You might also frame it to lie because there might be your agenda. And we've seen it in politics like often in recent years. And it’s also quite it's quite important to talk about it, to raise awareness and data literacy in the public, because this visualization comes with a lot of programs as well. Right? Like people's takes of our charts in a pie chart in a serious way, like more than perhaps just reading words.



Valentina D’Efilippo

So, from my point of view, I suppose the way that I'm approaching whatever I do is always questioning those things like ethics and what are we trying to say here? And like, what was the reason why we're saying these things? But being aware and being transparent I think is important. So, we do methodology way the kinds of decisions that are being taken and just to make it available so that people can make up their own mind.



Megan Luedke

As our third season focuses on the intersection of space, science, engineering and how design fits into it all. We asked Valentina if she had any space themed projects that she had worked on to visually depict the dataset in a captivating, fun and creative way.



Valentina D’Efilippo

I guess I'm very fond of all my self-initiated research, I guess, because it's coming from a place of passion rather than, you know, like a financial reward. So yeah, I suppose like oddities. Is it a tribute to David Bowie? We created ten sculptures engraved on our disks of the ten layers that make Space Oddity such a great song, I work with a musicologist, me around quick to deconstruct a song and then to put it together into this visual format.



Valentina D’Efilippo

And yet the sculptures were paired with posters as well as like an animation. And in Biden and Kennedy here in London provided us with a space. This was 2017 to then celebrate the artists after one year of his stuff then, and to get together to kind of like a sit-down scene, to see the lyrics, to also see the emotions and all these different layers that this song contains.



Valentina D’Efilippo

At the end, we're all kind of like laughed with suspends because the reason quite close to this song, we're almost like left wondering in space we do with major thumbs. So, the line does never really come down in any of the 50 responses that we gather. It stays kind of in this suspended world.



Jens Bringsjord

For any of you designers out there who are looking to get into the data visualization part of the industry. Mellon Tina has some advice for you.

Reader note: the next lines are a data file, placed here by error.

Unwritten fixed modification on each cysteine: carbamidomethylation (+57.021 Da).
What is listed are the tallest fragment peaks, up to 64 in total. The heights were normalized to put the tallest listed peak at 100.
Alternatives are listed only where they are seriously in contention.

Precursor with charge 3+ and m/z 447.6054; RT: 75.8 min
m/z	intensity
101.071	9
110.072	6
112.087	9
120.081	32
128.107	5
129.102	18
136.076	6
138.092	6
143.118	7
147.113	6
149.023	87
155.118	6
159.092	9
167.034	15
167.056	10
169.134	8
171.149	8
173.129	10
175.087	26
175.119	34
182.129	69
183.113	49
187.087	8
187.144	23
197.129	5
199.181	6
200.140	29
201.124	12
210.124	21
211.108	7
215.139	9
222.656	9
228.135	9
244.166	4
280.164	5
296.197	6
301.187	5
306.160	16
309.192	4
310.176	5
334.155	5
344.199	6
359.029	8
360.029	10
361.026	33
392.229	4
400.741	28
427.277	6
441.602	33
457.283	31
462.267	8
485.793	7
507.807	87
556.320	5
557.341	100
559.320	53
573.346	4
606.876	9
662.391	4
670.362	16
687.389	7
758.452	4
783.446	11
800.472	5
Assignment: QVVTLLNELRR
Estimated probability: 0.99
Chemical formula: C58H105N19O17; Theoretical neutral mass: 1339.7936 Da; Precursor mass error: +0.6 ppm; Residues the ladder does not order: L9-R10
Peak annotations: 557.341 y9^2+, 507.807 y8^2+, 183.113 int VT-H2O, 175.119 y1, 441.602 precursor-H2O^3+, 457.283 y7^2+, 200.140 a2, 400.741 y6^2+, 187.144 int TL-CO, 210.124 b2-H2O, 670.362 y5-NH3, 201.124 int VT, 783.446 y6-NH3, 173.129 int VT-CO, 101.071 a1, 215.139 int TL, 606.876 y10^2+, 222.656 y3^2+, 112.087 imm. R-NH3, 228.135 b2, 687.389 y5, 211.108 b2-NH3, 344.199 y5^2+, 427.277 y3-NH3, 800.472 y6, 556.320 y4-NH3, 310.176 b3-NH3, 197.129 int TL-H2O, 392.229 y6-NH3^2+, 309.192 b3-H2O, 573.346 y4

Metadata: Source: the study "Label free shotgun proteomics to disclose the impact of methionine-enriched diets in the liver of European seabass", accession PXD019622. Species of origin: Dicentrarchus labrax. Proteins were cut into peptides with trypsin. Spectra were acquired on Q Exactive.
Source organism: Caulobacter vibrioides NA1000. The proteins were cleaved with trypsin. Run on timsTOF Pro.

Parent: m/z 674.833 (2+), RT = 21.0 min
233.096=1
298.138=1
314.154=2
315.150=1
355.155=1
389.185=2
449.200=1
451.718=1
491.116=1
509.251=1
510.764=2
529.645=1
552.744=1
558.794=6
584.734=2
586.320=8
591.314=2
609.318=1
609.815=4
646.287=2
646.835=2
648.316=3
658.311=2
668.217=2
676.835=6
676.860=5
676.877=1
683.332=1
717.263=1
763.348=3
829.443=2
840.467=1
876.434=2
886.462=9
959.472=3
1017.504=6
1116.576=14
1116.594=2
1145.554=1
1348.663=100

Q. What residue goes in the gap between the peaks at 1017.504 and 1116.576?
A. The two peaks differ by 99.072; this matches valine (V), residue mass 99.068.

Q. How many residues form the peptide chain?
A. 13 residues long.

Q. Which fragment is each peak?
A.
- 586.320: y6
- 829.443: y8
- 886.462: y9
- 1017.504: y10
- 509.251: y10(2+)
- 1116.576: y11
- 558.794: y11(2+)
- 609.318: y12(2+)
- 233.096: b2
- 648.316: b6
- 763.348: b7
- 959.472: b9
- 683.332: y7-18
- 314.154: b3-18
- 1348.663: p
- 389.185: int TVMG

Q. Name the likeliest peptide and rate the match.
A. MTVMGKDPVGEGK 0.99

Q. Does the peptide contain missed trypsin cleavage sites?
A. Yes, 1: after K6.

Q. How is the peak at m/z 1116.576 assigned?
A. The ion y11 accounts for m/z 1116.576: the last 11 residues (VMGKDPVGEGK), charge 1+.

Valentina D’Efilippo

Yeah, I guess like, yeah, my own advice is not to get too demotivated or maybe intimidated by the field of this visualization because it feels like there are so many things that you need to master from handling the data and the research and analysis to then designing and then maybe also developing. I think it's sketching out a lot of like digital visualization projects that you see out there are the results of great collaboration stories and usually like just one person doing everything.



Valentina D’Efilippo

So, a collaboration is key, focusing on one aspect of their journey, whether is the data handling, maybe because you like the research part or you're good with math could be your specialty. Or maybe you just want to focus on the design. It's totally fine. Of course, you will need to break the ice with a spreadsheet. That's. That's totally part of the job.



Valentina D’Efilippo

Yeah. You don't need to become like a data scientist. There are going to be people that are going to be doing all the heavy lifting for you. And I suppose the best way to learn, in my opinion, is just by doing so through self-initiative projects are looking to a dataset that you're interested in. Find it online or create it.



Valentina D’Efilippo

You can create your own data by just looking at something that you're interested in and then start visualizing and start to create a portfolio. This is based on data design projects and it's usually the best way to not be to apply for work and then to get the positive response is when you can prove that you could do it.



Megan Luedke

In a world that has had to fight for information and confront misinformation, it's people like Valentina that are ensuring quality and accuracy in their work to make sure the public is informed correctly, both for ethical and influential purposes. Communicating data can be powerful, and it's how we use these powerful tools and skill sets that will make all the difference in the presentation and future of the world of data visualization.



Megan Luedke

To learn more about Valentina DeFilippo and to see some of her work, visit her website. Valentina D’Efilippo echoed that UK You can also purchase her book of 100 visual depictions of our world titled The Infographic History of the World, which is co-authored by Valentina D’Efilippo and James Ball.